rotocol) The most widely used communications protocol. TCP/IP prepares and forwards data packets over a network such as Ethernet. Developed in the 1970s under contract from the U.S. Department of Defense, TCP/IP was invented by Vinton Cerf and Bob Kahn. This de facto Unix standard is the protocol of the Internet and the global standard for local and wide area networks, the major exception being the traditional networks of the telephone companies. However, telephone companies that deploy voice over IP (VoIP) networks are, in fact, using TCP/IP as well (see VoIP
TCP/IP is commonly referred to as just "IP," which is the network layer of the protocol (see illustration below); thus, the terms "TCP/IP network" and "IP network" are synonymous.
Reliable and Unreliable Modes of Delivery
The TCP/IP suite provides two transport methods. TCP ensures that data arrive intact and complete, while UDP just transmits packets. TCP is used for data that must arrive in perfect form, and UDP is used for real-time applications such as voice over IP (VoIP) and video calling, where there is no time to retransmit erroneous or dropped packets.
IP Makes It Routable
TCP/IP is a routable protocol, and the IP network layer in TCP/IP provides this capability. The header prefixed to an IP packet contains not only source and destination addresses of the host computers, but source and destination addresses of the networks they reside in. Data transmitted using TCP/IP can be sent to multiple networks within an organization or around the globe via the Internet, the world's largest TCP/IP network.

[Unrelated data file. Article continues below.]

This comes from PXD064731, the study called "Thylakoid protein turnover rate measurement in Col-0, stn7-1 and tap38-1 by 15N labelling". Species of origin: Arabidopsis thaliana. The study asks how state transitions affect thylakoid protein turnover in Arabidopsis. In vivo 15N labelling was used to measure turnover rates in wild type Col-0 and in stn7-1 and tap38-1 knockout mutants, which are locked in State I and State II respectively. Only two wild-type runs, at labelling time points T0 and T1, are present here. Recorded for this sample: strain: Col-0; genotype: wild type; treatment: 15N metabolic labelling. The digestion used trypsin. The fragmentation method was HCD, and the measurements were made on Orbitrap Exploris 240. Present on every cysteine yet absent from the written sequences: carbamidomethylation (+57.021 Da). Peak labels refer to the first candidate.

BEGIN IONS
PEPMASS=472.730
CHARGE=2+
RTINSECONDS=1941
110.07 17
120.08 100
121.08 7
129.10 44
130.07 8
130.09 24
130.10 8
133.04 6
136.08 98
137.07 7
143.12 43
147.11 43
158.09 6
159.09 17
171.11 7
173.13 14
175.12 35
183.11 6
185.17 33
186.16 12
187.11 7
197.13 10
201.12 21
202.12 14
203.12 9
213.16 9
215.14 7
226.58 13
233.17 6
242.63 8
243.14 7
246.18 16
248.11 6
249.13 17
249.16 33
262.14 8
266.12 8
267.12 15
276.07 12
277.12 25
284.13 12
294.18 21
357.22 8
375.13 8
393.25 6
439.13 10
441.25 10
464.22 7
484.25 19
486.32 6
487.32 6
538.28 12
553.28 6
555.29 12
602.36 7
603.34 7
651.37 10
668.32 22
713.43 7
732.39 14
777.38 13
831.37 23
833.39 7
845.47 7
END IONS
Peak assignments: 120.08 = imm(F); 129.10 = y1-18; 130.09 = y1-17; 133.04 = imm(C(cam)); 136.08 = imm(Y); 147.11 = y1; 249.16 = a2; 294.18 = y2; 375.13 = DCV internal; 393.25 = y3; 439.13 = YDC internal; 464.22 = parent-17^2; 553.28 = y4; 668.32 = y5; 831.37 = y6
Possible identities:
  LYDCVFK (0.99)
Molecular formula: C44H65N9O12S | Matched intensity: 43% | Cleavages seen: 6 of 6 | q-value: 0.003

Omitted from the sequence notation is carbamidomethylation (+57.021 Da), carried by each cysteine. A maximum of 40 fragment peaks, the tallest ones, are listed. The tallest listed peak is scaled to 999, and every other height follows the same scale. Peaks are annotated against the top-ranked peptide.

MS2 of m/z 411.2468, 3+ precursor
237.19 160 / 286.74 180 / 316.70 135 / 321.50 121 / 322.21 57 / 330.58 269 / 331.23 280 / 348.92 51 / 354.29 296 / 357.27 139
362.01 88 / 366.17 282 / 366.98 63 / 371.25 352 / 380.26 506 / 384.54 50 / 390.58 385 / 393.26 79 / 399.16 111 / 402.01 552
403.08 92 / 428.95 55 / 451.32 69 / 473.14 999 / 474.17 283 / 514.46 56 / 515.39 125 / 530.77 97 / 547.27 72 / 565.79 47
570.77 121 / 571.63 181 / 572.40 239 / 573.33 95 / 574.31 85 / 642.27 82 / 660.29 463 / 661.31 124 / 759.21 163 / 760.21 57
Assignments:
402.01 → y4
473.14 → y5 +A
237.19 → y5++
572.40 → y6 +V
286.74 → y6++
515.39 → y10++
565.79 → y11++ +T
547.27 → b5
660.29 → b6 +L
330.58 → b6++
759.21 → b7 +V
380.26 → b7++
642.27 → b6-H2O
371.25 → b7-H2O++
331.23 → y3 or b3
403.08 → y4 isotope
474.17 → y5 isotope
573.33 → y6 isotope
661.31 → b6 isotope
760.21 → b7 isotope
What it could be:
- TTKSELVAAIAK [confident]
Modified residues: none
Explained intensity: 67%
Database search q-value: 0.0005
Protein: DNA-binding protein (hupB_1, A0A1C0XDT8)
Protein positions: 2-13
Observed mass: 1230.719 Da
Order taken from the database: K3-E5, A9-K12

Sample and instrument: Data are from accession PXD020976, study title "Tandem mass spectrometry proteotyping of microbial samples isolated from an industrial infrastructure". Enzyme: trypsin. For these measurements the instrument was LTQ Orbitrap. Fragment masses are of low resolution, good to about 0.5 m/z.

The IP Address Identifies Everything
Every node in a TCP/IP network requires an IP address (an "IP") which is either permanently assigned or dynamically assigned (see IP address
). For an explanation of how the various layers in TCP/IP work, see TCP/IP abc's
and OSI model
. For a conceptual picture, see communications protocol
. See protocol stack
, TCP/IP port
and IP on Everything
The TCP/IP Stack
The TCP or UDP transport layer 4 sends packets to IP network layer 3, which adds its own header and delivers a "datagram" to a data link layer 2 protocol such as Ethernet, ATM or SONET. See datagram